Kesha paints the world with Rainbow: Pop star's triumphant comeback rewarded with Grammy nomination
Kesha makes a glorious comeback with the gut-wrenching Rainbow, which highlights her transformative struggle following a three-year bitter legal battle with Dr Luke.
Editor's note: In the run up to the 60th Annual Grammy Awards on 28 January 2018, Firstpost will be taking a closer look at all the major albums and artists from among the nominees.
If someone had told me a few years ago, I would be listening to a Kesha album from start to finish of my own volition, rather than in some crude CIA torture-by-music circumstances, I would have told them...well, you get the point.
But then, she hit that high "whistle" note on 'Praying' and induced a global epidemic of 'the chills' and we were all left wondering, “WT*? Who knew KESHA had such a vocal range?”
The cathartic centrepiece of the Nashville-raised singer's third studio album, Rainbow, not only shut down her critics but left them in awe of her. It not only brought her back into the spotlight but marked a clear artistic evolution. The album was an emphatic declaration of independence for Kesha, who was embroiled in a protracted legal battle with her former producer Dr Luke since the fall of 2014. In the lawsuit, the singer accused the producer of abusing her — physically, emotionally, and sexually — throughout their professional relationship. Dr Luke vehemently denied the allegations, and local courts dismissed the claim. A court ruling then denied Kesha the ability to record music outside of her record deal and nearly destroyed her music career. So, it's hard not to think of this bitter battle when discussing the narrative of Rainbow.
However, Kesha, rather than submit to her fate, dictates it with an empowering album that perhaps acts as a necessary catalyst for dialogue in a post-Weinstein climate. It encourages other survivors, like her, to keep on fighting.
In 'Praying', you hear the pain in her emotionally-raw battle cry as she sings about overcoming adversity and finding strength in forgiveness. “You brought the flames and you put me through hell/ I had to learn how to fight for myself,” she reveals in its affecting gospel-fueled lyrics. “This song is about coming to feel empathy for someone else even if they hurt you or scare you,” Kesha wrote in an essay for Lenny Letter. “It’s a song about learning to be proud of the person you are even during low moments when you feel alone. It’s also about hoping everyone, even someone who hurt you, can heal.”
She sings about her experience unapologetically from the album's very first track, 'Bastards': "I got too many people/ I got left to prove wrong/ All those motherf**kers been too mean for too long/ And I'm so sick of crying, yeah/ Darling, what's it for?/ I could fight forever, oh, but life's too short"; before singing in the refrain, "Don't let the bastards get you down/ Don't let the a**holes wear you out," a sentiment and aphorism referenced even in The Handmaid's Tale, Margaret Atwood's prescient parable on sexual violence.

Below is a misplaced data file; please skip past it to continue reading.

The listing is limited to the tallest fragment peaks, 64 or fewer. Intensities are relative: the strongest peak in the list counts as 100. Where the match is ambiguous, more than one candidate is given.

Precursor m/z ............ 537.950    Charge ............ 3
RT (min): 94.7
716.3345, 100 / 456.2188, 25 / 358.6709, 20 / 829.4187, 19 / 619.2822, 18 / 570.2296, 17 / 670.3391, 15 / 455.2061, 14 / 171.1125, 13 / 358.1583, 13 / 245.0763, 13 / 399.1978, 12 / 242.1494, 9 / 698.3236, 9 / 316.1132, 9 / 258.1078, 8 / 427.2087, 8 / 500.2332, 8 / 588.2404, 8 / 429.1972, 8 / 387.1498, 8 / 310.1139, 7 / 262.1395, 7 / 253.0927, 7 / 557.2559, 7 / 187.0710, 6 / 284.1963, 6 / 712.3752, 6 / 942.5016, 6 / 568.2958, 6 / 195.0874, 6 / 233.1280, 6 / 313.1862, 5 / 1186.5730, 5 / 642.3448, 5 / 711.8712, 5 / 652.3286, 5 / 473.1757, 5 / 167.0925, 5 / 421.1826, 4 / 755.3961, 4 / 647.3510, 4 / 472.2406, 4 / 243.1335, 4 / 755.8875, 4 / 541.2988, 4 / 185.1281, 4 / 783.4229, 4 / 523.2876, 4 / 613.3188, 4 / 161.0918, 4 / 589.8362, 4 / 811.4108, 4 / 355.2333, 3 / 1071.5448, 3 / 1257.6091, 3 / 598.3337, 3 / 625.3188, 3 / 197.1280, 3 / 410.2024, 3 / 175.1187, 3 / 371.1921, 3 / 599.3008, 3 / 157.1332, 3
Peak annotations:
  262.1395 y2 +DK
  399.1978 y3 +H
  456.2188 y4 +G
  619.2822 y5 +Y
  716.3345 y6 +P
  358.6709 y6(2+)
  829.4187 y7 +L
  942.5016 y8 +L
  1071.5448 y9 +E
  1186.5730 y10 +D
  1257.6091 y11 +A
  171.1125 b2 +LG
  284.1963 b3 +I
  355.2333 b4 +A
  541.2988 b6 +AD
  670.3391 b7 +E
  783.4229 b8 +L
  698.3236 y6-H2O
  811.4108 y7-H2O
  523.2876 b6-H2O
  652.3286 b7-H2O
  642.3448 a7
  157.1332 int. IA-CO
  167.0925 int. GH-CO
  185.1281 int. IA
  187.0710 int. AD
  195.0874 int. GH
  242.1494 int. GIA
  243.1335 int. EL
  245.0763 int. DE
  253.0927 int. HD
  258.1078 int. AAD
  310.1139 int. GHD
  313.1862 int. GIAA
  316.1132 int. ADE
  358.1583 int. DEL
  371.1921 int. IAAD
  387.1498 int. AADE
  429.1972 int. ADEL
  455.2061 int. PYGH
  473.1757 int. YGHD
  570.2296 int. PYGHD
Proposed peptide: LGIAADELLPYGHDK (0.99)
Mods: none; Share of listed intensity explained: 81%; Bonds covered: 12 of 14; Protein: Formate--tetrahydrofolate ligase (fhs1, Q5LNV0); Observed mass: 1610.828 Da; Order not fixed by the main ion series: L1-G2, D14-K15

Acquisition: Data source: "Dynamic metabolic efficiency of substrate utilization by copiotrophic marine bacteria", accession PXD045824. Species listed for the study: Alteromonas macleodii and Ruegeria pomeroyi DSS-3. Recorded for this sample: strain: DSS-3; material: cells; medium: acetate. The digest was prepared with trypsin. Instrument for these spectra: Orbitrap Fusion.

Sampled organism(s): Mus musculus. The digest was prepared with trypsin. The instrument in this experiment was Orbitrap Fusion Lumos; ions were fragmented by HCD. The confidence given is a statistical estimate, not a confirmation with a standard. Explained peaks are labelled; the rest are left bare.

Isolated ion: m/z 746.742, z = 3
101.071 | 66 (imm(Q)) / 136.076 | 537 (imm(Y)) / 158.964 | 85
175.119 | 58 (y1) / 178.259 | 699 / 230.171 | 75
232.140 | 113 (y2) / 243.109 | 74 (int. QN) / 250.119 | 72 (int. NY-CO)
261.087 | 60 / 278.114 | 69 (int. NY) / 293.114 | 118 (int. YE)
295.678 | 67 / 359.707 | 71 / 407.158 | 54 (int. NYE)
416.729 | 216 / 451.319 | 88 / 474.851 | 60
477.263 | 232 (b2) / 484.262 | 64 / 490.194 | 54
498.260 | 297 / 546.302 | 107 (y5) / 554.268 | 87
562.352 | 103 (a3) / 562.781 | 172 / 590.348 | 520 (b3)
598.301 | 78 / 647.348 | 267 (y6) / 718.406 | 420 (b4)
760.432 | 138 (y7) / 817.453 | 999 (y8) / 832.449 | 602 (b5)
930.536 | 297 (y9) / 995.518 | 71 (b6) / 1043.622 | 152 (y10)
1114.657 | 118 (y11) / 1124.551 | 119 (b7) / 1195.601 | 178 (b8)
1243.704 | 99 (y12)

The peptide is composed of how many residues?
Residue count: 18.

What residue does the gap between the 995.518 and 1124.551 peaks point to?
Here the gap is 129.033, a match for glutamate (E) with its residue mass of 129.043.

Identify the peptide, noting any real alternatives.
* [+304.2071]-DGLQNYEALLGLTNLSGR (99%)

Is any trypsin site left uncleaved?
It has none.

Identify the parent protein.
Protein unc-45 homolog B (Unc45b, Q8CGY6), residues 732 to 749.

Kesha's defiance shows up even in the following tracks, the up-tempo 'Let ‘Em Talk' (featuring Eagles of Death Metal), the soul-funk stylings of 'Woman' (enhanced by the staccato horns-filled brass sections of The Dap-Kings Horns), the electro-pop 'Hymn' or the anthemic 'Learn to Let Go'. Kesha's triumphant call to arms is best expressed in her gleeful profanity as she champions her inability to be tamed. The first half of Rainbow is an attempt at self-healing and liberation as Kesha speaks her truth.
The second half sees her embrace her Nashville roots and classic rock influences — with limited success. The highlights include the orchestral title track (an apparent nod to Beach Boys' 'God Only Knows'), 'Godzilla', a cute ballad about an imagined affair with the vengeful Japanese monster and the Dolly Parton cover ‘Old Flames (Can’t Hold A Candle To You),’ where Kesha even upstages the towering ad-libs of the veteran country singer. Two of the album's weakest tracks are 'Boogie Feet' (another Eagles of Death Metal collaboration) with its glam-rock antics and 'Boots', which reeks of the obnoxious cheerleader vibes, a remnant from the old Ke$ha shticks (before she dropped the infamous dollar sign).
Kesha rose to fame yodel-rapping unintelligible pop dance bangers, which mostly explored the manifold significance of one of life's greatest challenges: partying till the break of dawn. She was pop music's wild-child. Cloaked in a dozen layers of autotune, she sounded like she was perpetually hungover. In her breakthrough hit 'Tik Tok', she sang, "Before I leave brush ma teeth with a bottle of Jack/ 'Cause when I leave for the night I ain't comin' back," and in the delightful, man-eating, Jeffrey Dahmer-referencing 'Cannibal', "Now that I’m famous, you’re up my anus!". The irreverent lyrics rarely left anything up to the imagination. But as was later discovered, this was an image that her label and producer Dr Luke had constructed for her.
And Rainbow is a triumphant and feisty "F**k you" to all the Dr Lukes, doubters, critics and haters who held Kesha back the last five years. As she completes a new chapter by putting her struggles behind, I, for one, can't help but feel excited for the next.
Kesha earned her first-ever Grammy Award nomination in 2017. She has been nominated for Best Pop Vocal Album (Rainbow) and Best Pop Solo Performance ('Praying').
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